If your UST facility has been impacted by a major weather event, such as a hurricane, Superstorm, or flood, there are a number of steps you should consider taking in order to protect your site. These practices will help you minimize the destruction to your site and assist you in safely returning the facility to operation as quickly as possible.
Our technical experts assisted the EPA in the development of a 2010 publication dedicated to the topic of USTs and floods. It is titled Underground Storage Tank Flood Guide. Many of the suggestions below were drawn from this document:
If you have lost power, but no additional storm or flood damage has occurred, manually shut off all UST-related equipment so that they can be brought back up manually once you are confident that you have a stable power source to the facility.
If you have an Automatic Tank Gauge (ATG), it is recommended that once you have brought it back into operation, you run a static test to verify the integrity of the system. If results are questionable, a professional tank tightness test should be performed. If you have secondary containment, verify that the containment is dry and the sensors are in proper position and functioning properly. For brine-filled tank interstitial spaces, verify that the brine level is within tolerance.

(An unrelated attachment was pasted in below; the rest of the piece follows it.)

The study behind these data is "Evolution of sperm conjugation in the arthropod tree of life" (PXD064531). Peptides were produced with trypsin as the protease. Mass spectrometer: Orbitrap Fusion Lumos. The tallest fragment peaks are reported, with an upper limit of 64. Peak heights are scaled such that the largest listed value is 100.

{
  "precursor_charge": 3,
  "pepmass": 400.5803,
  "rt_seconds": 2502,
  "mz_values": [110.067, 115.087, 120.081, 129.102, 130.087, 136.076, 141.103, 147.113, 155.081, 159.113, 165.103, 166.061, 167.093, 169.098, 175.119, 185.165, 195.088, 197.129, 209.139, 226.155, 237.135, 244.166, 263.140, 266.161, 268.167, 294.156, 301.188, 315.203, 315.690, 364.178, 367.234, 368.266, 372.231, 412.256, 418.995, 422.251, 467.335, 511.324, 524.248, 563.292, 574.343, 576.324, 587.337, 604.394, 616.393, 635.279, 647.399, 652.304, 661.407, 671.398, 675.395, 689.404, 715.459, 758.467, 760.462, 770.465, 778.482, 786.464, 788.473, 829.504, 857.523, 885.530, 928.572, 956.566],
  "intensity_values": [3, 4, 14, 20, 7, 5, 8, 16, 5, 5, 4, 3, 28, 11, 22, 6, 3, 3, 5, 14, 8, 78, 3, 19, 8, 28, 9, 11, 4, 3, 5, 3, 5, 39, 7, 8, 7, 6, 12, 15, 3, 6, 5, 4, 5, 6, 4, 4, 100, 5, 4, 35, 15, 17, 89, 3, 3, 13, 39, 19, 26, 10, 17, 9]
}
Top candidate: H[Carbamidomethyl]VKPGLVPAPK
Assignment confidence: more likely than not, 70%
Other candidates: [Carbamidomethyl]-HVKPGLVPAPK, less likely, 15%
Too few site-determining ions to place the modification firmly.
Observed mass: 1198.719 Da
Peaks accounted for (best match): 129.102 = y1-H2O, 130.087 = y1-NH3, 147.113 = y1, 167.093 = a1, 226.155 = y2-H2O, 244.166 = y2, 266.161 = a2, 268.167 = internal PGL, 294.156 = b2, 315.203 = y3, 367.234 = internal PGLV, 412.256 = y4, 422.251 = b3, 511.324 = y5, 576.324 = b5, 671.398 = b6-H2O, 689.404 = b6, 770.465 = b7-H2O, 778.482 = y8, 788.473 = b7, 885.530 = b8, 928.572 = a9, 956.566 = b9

First-and-foremost, if the event is still occurring, make sure the power is off to all UST-related equipment. This includes dispensers, pumps, release detection equipment such as an ATG and all other electronic devices.
You should also strive to protect all vent pipes from potential damage by floating debris on the tank pad. A damaged or bent vent pipe can result in water seeping into the tank, which will create multiple additional problems.
Be sure all Submersible Turbine Pumps (STPs) are shut off. Commonly, they will shut down automatically when dispensing has stopped, but you should verify this, as without fuel in the system, the pumps will burn out.
If your site was covered by considerable floodwater, there are many more considerations. Once you have determined that it is safe to return power to the system, consider the following actions:
We have extensive experience in helping our customers to get back in business after a significant weather event. Don't hesitate to call on us if we can help you.
Do you know the new EPA UST Federal Regulations are out? Learn More